While it’s difficult to identify the genesis of certain just war principles due to the continuous development of the doctrine, which is caused by the evolution of both traditional and non-traditional war and military intervention strategies, scholars generally agree on a list of standards to define and characterize just and fair interventions and wars. The most crucial include the cause of the war being sufficiently just, the right competent authority to wage such a war, waging the war as a last resort, the use of proportionate and sensible force, a decent exit strategy and the reasonable likelihood of winning (Thomas Pink, 2015).

These standards will be used to determine whether the two provided examples of military intervention are just or not. They revolve around Russia’s interventionist policies in Syria and Venezuela.

Russia’s Intervention in Syria

According to Reuters, Russia’s military intervention in Syria came after a formal written request by Syria’s President Bashar al-Assad to President Vladimir Putin of Russia. Seeking aid against the ever-increasing presence of ISIS and the growing influence of jihadist and rebel clusters, Syria had decided in 2015 that it was time to ask for further foreign military aid to limit the damages of the Syrian civil war after the failure of U.S. airstrikes to curb Islamic State. Below is the breakdown of the intervention in relation to the just war doctrine (Nissenbaum, 2015).

1. Just Cause and Competent Authority: It’s clear that the reason for the military intervention is a fair one; the support was requested from Syria officially and this legitimizes the cause and the authority of Russia’s intervention. Moreover, the intervention seeks to tackle the issue of insurgency in Syria, justifying the cause further, since it’s the international community’s moral obligation to prevent tyranny from spreading.

However, one must look at the national interests of Russia as well; Reuters reported that the upper house of the Russian Parliament unanimously granted President Putin the right to deploy the air force to Syria (Kinda Makieh, Tom Perry, John Stonestreet, 2015). This raises the question if Russia has an underlying agenda such as establishing permanent intelligence and military presence in the Middle Eastern region (Polina Ivanova, 2017).

General Philip M. Breedlove, NATO’s top commander, explains that the Anti Access/Area Denial (A2/AD) bubble in Syria established by Russia isn’t about ISIS but rather about the United States and should be seen as an attempt to hinder U.S. operations in the region (Thomas Gibbons-Neff, 2015).

2. Last Resort: The just war doctrine calls upon negotiation and peaceful conduct before utilizing force, this doesn’t apply here. ISIS and Syrian rebel groups do not seek compromise or common grounds and therefore the only way to limit their violence is by using military intervention.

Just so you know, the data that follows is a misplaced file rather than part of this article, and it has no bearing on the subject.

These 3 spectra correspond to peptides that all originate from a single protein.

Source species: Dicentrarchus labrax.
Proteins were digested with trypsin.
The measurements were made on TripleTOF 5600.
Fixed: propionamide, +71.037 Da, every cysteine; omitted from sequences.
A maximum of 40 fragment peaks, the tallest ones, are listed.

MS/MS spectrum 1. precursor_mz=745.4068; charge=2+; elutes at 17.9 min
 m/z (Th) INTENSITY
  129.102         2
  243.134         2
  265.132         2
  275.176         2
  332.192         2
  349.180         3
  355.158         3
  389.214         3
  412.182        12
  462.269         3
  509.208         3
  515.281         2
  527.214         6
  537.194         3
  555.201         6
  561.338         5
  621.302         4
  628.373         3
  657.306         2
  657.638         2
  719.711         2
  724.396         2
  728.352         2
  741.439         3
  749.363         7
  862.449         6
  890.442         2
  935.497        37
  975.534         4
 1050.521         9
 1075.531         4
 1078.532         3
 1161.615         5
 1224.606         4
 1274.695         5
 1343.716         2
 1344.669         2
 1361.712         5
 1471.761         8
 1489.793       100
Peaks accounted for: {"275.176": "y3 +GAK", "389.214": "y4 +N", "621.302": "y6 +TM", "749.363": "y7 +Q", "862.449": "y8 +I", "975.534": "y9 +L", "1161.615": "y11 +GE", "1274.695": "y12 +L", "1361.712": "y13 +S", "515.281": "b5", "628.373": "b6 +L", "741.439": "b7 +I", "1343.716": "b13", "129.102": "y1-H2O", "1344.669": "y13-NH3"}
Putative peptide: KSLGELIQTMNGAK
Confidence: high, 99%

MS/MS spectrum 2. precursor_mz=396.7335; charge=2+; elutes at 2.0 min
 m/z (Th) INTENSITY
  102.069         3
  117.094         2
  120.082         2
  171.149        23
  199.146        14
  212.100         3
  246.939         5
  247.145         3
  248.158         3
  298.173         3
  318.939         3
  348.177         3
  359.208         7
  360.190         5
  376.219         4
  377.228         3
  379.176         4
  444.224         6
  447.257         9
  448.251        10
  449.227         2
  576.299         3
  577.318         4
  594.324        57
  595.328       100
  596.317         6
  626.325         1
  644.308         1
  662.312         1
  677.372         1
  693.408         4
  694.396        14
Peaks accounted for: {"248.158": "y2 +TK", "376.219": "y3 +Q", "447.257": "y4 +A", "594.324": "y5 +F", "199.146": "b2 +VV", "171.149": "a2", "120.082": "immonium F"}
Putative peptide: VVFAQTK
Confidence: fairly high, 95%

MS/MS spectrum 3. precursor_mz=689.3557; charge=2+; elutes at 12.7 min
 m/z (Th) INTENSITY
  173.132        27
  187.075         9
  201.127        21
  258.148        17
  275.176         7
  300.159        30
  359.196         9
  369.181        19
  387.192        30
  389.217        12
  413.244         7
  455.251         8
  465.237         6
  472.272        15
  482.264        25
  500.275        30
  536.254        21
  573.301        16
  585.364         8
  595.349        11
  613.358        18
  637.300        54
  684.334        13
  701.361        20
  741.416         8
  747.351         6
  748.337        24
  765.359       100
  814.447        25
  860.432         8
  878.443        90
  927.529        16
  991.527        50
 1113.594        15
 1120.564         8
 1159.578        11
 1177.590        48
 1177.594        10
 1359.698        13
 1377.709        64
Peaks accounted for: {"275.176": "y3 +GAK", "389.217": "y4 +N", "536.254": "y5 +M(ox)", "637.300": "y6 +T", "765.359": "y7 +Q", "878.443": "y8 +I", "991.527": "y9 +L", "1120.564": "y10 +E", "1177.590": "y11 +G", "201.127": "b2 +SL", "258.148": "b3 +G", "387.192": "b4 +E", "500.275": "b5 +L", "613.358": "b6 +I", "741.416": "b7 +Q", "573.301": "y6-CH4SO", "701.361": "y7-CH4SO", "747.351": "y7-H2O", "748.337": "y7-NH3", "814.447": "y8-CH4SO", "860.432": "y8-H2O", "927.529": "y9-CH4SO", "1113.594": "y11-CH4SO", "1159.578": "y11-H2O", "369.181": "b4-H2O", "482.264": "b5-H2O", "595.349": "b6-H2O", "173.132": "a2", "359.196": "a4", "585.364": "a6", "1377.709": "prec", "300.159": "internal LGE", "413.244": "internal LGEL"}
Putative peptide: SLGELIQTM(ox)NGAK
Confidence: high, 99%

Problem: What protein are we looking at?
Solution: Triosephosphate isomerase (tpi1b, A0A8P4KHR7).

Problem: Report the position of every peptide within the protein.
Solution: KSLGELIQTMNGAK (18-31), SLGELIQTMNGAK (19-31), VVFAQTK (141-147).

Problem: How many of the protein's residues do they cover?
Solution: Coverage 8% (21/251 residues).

3. The use of sensible force: According to Sergey Rudskoy, Chief of the Main Operations Directorate of Russia’s General Staff, four observation points have been established in Eastern Ghouta, and Russian Aerospace Forces have carried out 2,010 raids, delivering 5,850 air strikes on militant camps and training zones, weapons and ammunition depots, and transhipment bases (TASS, 2017), meaning that they only targeted rebel forces and terrorists.

However, a tweet sent out from the official account of Syria Civil Defence (or The White Helmets) claimed that a Russian airstrike killed 33 civilians and one White Helmets volunteer in a targeted raid on Homs on the 30th of September 2015. Sputnik News, Russian government-owned news agency, responded on the same day by refuting these claims, and alleging that the Syrian Civil Defense is funded by George Soros and is fabricating lies about Russia’s involvement in Syria. A 2018 BBC article states that the UN no longer keeps track of civilian casualty numbers in Syria due to the inaccessibility factor.

While the facts are unclear because of the incessant use of propaganda and framing, it could be said that Russia is utilizing reasonable force in Syria to try to tackle the terrorism and insurgency crisis, especially given the illicit covert nature of transnational organized crime.

4. Exit Strategy: While miniscule, the current presence of terrorist groups in Syria calls for the prevalence of Russia on Syrian grounds. However, drawing upon the NATO’s top commander’s comment on the latent motives of Russia, it’s probably unlikely that they will leave after the complete recovery of Syrian land.

5. Probability of Winning: Maps pulled from IHS Markit Conflict Monitor in 2018 and 2019 preview the extent of the territory that ISIS has lost since 2015.

The radical difference in the territory control goes to show the success that has been achieved by Russian-backed Syrian forces.

Additionally, a 2017 report by The International Centre for the Study of Radicalization and Political Violence depicts the losses of the IS caliphate.


IHS Markit (2017) explains that the drop of revenue is mainly due to the loss of 60% of previously occupied territory and subsequently the loss of access to oil-producing areas, which contributed directly to the revenue generated from black-market oil sale. The full eradication of ISIS might be improbable due to the intricate and complex nature of transnational organized crime and the unpredictability it possesses, but the efforts deployed by Russia and Syria mustn’t be downplayed as they have effectively eliminated the major terrorist cells in Syria.

Through the combination of all of these elements, we can determine that Russia’s military intervention in Syria is just and legitimate because it checks out for most of the criteria of the just war doctrine.